Eva-Maria: We discuss the theme, collect ideas and make up the story. Then Andreas retreats and hits the keys. The first drafts of a new piece are often still pretty raw, just the Piano and "here I want the strings" and some singing of horn tunes. (laughs)
Andreas: And then we work from there. We discuss the melodies and possible arrangements –
Eva-Maria: – take out the tambourine, will you! –
Andreas: – and refine the piece again and again. Sometimes we notice that something doesn't work as intended –
Per: – and sometimes the idea comes up again years later and works like a charm.
Eva-Maria: In the end, we wrap up the album, and usually, it is three to eight minutes too long, and we have one or two bonus tracks... (laughs)
RR: How many recording sessions does it take to finalise one track?
Andreas: That depends. Sometimes one day, three or four takes, and we're done. But mostly, it takes a lot longer – sometimes weeks. Almost always there is one piece on the album that has seen up to ten sometimes totally different versions before we are satisfied.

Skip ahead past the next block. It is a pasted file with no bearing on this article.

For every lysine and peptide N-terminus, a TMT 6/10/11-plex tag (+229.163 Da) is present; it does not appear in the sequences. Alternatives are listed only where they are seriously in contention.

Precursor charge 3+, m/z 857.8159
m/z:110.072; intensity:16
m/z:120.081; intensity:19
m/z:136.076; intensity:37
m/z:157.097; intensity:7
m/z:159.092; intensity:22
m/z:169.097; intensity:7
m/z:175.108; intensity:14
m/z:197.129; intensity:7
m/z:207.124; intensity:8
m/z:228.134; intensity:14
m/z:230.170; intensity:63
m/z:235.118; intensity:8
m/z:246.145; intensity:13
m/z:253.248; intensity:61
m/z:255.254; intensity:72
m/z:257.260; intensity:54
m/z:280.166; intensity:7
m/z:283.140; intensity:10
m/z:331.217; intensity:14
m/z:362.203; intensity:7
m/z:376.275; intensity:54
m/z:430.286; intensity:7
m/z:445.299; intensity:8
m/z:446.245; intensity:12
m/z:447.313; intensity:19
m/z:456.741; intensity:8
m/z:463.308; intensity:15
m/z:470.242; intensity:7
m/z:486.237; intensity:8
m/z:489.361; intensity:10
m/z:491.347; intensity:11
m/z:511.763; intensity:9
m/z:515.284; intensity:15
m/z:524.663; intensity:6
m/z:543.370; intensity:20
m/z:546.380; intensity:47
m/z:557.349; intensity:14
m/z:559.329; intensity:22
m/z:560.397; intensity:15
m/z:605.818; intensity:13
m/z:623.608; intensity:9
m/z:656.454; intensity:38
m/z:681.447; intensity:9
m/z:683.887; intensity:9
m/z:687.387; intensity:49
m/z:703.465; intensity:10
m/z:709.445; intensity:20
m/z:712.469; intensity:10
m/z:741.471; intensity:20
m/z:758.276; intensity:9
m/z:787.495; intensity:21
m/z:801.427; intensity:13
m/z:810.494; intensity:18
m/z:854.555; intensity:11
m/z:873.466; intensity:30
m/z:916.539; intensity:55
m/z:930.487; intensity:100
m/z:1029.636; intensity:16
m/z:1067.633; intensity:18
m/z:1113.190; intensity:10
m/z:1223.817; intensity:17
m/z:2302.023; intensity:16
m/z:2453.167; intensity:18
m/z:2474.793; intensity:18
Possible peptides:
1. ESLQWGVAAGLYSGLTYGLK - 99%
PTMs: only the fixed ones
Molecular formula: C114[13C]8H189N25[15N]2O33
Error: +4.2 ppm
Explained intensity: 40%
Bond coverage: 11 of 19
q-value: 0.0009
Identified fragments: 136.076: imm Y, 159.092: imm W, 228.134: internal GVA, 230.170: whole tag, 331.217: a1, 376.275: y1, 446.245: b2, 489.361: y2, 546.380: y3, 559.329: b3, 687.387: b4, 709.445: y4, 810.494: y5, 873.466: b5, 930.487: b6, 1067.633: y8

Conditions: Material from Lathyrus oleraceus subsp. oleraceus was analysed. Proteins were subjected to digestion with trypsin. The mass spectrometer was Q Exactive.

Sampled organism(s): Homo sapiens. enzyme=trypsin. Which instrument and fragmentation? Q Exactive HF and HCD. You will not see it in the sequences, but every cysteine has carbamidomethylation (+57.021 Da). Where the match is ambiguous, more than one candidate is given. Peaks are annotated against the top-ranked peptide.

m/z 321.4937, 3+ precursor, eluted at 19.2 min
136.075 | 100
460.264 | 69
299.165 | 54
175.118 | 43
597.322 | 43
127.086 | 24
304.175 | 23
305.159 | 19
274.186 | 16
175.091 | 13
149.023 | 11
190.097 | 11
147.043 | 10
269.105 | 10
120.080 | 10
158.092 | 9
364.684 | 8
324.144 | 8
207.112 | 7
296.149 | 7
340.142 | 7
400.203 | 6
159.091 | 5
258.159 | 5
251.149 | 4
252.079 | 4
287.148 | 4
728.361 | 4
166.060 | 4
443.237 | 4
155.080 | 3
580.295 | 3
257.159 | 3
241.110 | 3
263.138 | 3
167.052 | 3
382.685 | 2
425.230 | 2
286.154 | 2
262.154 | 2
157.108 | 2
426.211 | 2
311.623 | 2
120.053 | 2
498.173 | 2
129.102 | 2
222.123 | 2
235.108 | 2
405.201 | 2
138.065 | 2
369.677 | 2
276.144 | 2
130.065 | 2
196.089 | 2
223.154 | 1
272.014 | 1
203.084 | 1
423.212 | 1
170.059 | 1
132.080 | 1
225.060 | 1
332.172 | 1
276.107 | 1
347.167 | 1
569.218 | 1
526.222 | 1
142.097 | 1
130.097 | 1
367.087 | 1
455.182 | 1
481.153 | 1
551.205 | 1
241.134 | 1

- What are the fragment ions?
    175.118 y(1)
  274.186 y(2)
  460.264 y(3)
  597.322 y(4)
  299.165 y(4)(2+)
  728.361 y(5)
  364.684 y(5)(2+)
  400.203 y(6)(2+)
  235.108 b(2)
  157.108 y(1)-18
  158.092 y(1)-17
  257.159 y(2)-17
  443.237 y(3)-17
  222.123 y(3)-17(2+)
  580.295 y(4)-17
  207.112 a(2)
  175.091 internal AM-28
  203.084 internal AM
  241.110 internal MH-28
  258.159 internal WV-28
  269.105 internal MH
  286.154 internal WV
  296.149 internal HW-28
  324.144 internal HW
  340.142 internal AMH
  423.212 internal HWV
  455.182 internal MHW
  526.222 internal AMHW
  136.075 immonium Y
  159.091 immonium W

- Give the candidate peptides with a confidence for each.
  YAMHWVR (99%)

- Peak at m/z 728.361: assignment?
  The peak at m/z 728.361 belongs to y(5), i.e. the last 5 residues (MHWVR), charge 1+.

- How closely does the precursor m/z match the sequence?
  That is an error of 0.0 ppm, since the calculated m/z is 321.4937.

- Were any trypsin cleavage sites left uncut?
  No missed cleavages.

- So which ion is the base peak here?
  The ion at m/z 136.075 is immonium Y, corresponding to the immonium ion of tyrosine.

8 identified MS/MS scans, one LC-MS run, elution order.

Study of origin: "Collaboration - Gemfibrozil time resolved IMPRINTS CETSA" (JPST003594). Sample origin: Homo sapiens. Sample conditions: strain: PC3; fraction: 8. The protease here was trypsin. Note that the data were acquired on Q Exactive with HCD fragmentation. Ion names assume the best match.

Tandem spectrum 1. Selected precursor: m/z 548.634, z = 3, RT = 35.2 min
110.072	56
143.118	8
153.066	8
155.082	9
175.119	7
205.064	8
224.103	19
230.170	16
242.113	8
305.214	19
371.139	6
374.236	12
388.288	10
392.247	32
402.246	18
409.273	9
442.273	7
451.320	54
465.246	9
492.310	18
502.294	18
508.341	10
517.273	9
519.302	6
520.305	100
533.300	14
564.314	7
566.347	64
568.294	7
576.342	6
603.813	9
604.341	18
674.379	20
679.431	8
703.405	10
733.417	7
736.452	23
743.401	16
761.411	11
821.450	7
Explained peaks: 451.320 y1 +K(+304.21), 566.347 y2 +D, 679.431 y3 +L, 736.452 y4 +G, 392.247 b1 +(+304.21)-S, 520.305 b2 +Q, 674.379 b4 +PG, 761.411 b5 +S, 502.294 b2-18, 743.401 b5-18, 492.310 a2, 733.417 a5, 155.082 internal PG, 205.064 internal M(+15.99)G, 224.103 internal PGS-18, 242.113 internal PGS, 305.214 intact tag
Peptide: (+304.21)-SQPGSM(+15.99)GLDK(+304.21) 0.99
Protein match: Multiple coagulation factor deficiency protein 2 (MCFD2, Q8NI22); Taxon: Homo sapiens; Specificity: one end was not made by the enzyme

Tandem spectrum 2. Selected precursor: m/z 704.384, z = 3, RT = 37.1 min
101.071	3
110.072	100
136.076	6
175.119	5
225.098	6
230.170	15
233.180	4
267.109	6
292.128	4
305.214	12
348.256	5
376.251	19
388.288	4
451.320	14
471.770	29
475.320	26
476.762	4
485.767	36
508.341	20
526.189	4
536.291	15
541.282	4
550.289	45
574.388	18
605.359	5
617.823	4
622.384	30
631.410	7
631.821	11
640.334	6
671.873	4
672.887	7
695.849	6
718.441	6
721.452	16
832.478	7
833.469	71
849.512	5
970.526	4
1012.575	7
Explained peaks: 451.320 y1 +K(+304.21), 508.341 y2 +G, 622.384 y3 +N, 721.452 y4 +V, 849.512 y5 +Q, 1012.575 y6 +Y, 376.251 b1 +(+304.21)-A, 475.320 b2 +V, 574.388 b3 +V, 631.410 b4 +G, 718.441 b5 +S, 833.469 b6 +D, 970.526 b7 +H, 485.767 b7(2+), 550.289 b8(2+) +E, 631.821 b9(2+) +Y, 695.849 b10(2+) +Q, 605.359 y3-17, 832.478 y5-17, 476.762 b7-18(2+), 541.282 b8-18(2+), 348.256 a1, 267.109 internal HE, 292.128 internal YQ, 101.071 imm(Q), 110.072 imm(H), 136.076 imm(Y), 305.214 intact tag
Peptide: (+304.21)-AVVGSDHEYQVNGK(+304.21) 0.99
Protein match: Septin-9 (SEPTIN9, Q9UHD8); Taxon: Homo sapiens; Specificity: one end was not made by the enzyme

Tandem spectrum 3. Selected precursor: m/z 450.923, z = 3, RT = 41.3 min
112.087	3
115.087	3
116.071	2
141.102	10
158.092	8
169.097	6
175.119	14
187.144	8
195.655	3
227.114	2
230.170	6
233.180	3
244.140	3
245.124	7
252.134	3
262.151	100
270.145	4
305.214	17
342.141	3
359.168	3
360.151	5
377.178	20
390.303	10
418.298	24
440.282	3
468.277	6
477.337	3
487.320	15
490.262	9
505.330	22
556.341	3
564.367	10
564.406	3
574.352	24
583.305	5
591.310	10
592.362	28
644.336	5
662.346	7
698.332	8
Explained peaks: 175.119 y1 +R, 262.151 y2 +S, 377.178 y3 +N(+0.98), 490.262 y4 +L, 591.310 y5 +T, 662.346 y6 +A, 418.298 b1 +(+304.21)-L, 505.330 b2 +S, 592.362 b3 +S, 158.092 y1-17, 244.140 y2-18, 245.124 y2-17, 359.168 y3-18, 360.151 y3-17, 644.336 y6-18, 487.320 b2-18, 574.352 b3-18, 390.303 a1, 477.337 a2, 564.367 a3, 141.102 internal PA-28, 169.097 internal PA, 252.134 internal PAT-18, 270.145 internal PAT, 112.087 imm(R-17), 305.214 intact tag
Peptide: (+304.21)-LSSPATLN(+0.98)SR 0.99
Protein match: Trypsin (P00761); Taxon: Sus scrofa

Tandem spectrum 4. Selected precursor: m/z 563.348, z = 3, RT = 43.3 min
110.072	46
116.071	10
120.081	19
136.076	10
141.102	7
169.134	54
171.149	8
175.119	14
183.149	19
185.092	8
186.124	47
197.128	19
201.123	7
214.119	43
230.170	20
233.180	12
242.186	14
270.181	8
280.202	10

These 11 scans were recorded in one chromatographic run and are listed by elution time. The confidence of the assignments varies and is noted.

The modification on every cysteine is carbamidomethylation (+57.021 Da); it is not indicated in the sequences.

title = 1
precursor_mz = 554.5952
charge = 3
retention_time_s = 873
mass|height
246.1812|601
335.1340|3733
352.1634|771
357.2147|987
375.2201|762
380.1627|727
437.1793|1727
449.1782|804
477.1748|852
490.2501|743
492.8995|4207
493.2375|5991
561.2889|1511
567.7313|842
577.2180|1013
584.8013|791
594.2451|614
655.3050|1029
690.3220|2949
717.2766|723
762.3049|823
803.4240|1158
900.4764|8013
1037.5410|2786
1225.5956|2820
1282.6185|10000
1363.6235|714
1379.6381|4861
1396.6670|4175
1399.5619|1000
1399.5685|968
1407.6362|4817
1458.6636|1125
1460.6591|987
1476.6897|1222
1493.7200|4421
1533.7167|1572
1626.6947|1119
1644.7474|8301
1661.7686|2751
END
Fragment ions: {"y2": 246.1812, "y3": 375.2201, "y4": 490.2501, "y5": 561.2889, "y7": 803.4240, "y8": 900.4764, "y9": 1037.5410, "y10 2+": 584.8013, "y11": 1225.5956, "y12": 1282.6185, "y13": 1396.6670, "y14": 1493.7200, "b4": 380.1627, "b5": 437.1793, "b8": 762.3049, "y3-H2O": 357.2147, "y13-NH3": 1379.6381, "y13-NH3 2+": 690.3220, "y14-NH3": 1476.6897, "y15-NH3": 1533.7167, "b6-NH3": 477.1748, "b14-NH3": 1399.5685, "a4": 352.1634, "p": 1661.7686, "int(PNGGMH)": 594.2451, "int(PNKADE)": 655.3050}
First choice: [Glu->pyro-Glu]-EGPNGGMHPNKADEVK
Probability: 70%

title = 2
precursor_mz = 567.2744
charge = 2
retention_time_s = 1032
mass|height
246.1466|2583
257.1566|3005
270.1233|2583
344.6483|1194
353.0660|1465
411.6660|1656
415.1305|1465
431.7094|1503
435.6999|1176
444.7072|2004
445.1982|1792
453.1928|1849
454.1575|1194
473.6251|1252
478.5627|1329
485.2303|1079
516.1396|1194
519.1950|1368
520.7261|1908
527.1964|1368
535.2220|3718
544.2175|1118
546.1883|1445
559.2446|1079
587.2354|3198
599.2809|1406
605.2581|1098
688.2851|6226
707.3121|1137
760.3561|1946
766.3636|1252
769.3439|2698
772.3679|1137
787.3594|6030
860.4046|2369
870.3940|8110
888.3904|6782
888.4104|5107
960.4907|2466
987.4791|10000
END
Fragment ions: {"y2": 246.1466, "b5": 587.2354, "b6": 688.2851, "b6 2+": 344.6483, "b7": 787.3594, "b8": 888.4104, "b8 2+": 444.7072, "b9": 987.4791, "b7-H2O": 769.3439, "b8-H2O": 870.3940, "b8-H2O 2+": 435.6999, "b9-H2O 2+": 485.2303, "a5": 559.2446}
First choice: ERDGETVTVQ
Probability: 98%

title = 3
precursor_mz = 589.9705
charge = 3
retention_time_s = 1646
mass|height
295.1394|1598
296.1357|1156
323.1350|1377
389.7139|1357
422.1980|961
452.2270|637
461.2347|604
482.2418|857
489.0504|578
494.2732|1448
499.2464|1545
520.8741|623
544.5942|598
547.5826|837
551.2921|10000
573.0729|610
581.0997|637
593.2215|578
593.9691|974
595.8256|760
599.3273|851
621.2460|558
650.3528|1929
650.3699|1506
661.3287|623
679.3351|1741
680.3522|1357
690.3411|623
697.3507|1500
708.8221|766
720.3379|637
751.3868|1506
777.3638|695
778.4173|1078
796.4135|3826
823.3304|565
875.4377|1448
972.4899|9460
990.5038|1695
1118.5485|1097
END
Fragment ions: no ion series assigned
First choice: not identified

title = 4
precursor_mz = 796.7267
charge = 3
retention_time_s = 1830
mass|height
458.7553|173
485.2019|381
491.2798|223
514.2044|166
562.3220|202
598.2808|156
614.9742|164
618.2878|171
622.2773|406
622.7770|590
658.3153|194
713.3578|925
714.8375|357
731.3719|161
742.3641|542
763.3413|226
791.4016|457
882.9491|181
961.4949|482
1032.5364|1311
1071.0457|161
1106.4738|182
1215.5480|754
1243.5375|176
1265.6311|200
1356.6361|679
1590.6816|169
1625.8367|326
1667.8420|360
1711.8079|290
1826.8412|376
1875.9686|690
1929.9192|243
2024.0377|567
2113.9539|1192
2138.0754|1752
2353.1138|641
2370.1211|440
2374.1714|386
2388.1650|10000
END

RR: Would you like to use more acoustic instruments in the future?
Eva-Maria: Yes. We have been working with a couple of musicians with acoustic instruments on a side project (we can't tell you much about it yet, but hopefully soon!) and we have enjoyed that a lot! We hope we can include more acoustic instruments in more of our projects.
RR: Is there any particular instrument you would like to feature in one of your pieces that you haven’t used yet?
Andreas: Yes! And I would love writing for a smaller chamber suites. I love the Mongolean Morin Kur or strange connections, for instance more percussive instruments like Taiko drums or Arabic percussion combined with orchestra.